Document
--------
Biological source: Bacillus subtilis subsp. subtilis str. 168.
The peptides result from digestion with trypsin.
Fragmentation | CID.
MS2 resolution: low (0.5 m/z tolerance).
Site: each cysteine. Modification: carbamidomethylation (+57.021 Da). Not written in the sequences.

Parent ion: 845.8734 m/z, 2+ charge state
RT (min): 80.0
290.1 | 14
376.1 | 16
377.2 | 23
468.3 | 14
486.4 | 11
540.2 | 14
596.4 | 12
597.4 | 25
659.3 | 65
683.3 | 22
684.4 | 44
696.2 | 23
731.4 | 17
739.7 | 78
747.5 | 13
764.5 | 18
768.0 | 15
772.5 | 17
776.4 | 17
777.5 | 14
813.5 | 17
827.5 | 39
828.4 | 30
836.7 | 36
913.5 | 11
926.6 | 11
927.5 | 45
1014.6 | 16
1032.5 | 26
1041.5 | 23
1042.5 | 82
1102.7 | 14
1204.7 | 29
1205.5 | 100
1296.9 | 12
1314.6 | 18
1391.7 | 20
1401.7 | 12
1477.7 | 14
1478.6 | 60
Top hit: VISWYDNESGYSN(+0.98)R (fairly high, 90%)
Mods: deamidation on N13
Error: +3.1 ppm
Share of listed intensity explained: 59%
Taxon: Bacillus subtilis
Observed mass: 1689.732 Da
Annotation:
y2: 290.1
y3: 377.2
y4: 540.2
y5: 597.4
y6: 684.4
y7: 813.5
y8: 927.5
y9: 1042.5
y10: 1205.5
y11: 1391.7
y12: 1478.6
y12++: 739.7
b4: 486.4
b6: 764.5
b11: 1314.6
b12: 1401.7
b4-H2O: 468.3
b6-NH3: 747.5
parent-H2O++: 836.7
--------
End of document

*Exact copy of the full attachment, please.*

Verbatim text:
Biological source: Bacillus subtilis subsp. subtilis str. 168.
The peptides result from digestion with trypsin.
Fragmentation | CID.
MS2 resolution: low (0.5 m/z tolerance).
Site: each cysteine. Modification: carbamidomethylation (+57.021 Da). Not written in the sequences.

Parent ion: 845.8734 m/z, 2+ charge state
RT (min): 80.0
290.1 | 14
376.1 | 16
377.2 | 23
468.3 | 14
486.4 | 11
540.2 | 14
596.4 | 12
597.4 | 25
659.3 | 65
683.3 | 22
684.4 | 44
696.2 | 23
731.4 | 17
739.7 | 78
747.5 | 13
764.5 | 18
768.0 | 15
772.5 | 17
776.4 | 17
777.5 | 14
813.5 | 17
827.5 | 39
828.4 | 30
836.7 | 36
913.5 | 11
926.6 | 11
927.5 | 45
1014.6 | 16
1032.5 | 26
1041.5 | 23
1042.5 | 82
1102.7 | 14
1204.7 | 29
1205.5 | 100
1296.9 | 12
1314.6 | 18
1391.7 | 20
1401.7 | 12
1477.7 | 14
1478.6 | 60
Top hit: VISWYDNESGYSN(+0.98)R (fairly high, 90%)
Mods: deamidation on N13
Error: +3.1 ppm
Share of listed intensity explained: 59%
Taxon: Bacillus subtilis
Observed mass: 1689.732 Da
Annotation:
y2: 290.1
y3: 377.2
y4: 540.2
y5: 597.4
y6: 684.4
y7: 813.5
y8: 927.5
y9: 1042.5
y10: 1205.5
y11: 1391.7
y12: 1478.6
y12++: 739.7
b4: 486.4
b6: 764.5
b11: 1314.6
b12: 1401.7
b4-H2O: 468.3
b6-NH3: 747.5
parent-H2O++: 836.7